Beloved Woman remembered
Revered historian, teacher, artisan, storyteller, cultural specialist, linguist, language activist, and friend to all Shirley Jackson Oswalt (Dodie) of Robbinsville died Friday at age 62.
Her passing leaves a void that cannot be filled.
“Shirley will be missed by so many,” said her third cousin Brian Johnson. “She touched a lot of peoples lives with her native ways and with the teaching of the Cherokee language to both young and old. She was truly a ‘Beloved Woman’ of the Cherokee people.”
Capitalize the B and the W. In February, Shirley was named a Beloved Woman of the Eastern Band of Cherokee Indians, the highest honor a Cherokee woman can receive. When the honor was announced, Shirley insisted she didn’t deserve it. She did.
Shirley worked tirelessly to educate the Cherokee community about cultural traditions and language. She displayed an undying passion to preserve the Cherokee language.
The Graham County native who grew up in the Snowbird Community and attended Snowbird Indian School touched countless lives by speaking about and demonstrating Cherokee ways at festivals, workshops, museums, colleges, universities, and the Indian Springs Craft Shop she operated near Robbinsville.
“She is/was dearly loved by many” said clsoe friend Marsha Harwood.
A glossary of 1,700 Cherokee words she edited and annotated is part of the National Anthropological Archives at the Smithsonian National Museum of Natural History.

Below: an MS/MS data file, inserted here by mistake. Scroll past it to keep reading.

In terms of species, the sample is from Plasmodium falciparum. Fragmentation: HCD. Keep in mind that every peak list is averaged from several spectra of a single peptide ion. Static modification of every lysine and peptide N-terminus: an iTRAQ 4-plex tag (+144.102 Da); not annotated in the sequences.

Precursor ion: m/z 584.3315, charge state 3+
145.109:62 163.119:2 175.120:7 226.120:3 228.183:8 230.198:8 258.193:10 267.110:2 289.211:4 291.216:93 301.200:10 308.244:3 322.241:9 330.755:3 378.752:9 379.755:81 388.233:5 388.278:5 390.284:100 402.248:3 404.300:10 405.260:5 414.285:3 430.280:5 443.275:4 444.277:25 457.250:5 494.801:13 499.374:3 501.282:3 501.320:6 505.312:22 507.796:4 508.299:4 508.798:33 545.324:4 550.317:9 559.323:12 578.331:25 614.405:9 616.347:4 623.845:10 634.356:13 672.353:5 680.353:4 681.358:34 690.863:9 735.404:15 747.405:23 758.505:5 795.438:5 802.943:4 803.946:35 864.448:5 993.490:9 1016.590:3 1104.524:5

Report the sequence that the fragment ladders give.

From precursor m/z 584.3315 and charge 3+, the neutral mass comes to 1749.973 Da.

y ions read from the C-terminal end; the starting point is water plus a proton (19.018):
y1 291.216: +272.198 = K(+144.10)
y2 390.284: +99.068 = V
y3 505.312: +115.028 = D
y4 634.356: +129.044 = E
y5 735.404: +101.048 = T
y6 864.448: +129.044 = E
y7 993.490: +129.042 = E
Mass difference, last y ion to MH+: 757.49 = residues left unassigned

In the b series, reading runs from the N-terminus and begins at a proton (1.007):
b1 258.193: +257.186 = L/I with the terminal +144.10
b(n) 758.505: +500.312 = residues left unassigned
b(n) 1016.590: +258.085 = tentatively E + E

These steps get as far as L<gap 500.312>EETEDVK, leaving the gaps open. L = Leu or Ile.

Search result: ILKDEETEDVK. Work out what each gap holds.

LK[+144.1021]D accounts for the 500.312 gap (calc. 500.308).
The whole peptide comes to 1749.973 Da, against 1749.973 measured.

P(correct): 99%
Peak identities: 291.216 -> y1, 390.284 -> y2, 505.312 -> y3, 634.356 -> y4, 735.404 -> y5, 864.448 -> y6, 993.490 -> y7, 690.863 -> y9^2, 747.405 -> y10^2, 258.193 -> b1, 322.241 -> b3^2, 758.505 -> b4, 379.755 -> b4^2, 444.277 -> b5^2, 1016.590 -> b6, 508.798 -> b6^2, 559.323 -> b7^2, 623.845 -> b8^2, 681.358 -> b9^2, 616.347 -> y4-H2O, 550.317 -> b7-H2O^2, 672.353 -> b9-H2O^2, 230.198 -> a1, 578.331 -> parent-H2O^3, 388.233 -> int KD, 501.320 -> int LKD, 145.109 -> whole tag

She also promulgated and promoted Cherokee pottery and basket making, bead working, and gourd carving.
“I’m particularly pleased to be doing this because in my community nobody else makes pottery and it’s getting lost, so it’s important to me to learn to bring it back— not just so I can do it but so I can teach somebody else to do it,” Shirley told writer Barbara R. Duncan. “I’m just so pleased. And I guess it kind of keeps us in touch with our past, our heritage, to be able to see pots that have been made, the designs, and how hard they must have worked. This is who we are: our language, our pots, our baskets.”
Shirley founded the Cherokee Pottery Guild.
In 2006, she started the Cherokee Language Camp, an annual six-week program that immersed Cherokee youth in their history, language and culture.
She also contributed to the Cherokee Hymnbook, the result of seven years of study and translation of an 1830 Cherokee hymnbook that contains only words, no music.
“That original songbook wasn’t very useful to any-body because the tunes had been lost over time … so, now we can sing to modern tunes, but it worked out,” Shirley said at the time.
When the project came to fruition, Shirley credited God, which didn’t surprise anyone who worshiped with Shirley at Utugi Baptist Church, or was aware of her strong faith.
“Our almost 30-year friendship is something I will always cherish,”Harwood said.
Last month, while Shirley received radiation and chemotherapy in Atlanta, family and friends rallied behind Snowbird’s Beloved Woman with gospel singing and a poor man’s supper fundraiser at Robbinsville High School.
“She was definitely taken from this earth too soon, but God had other plans for her,” Johnson said.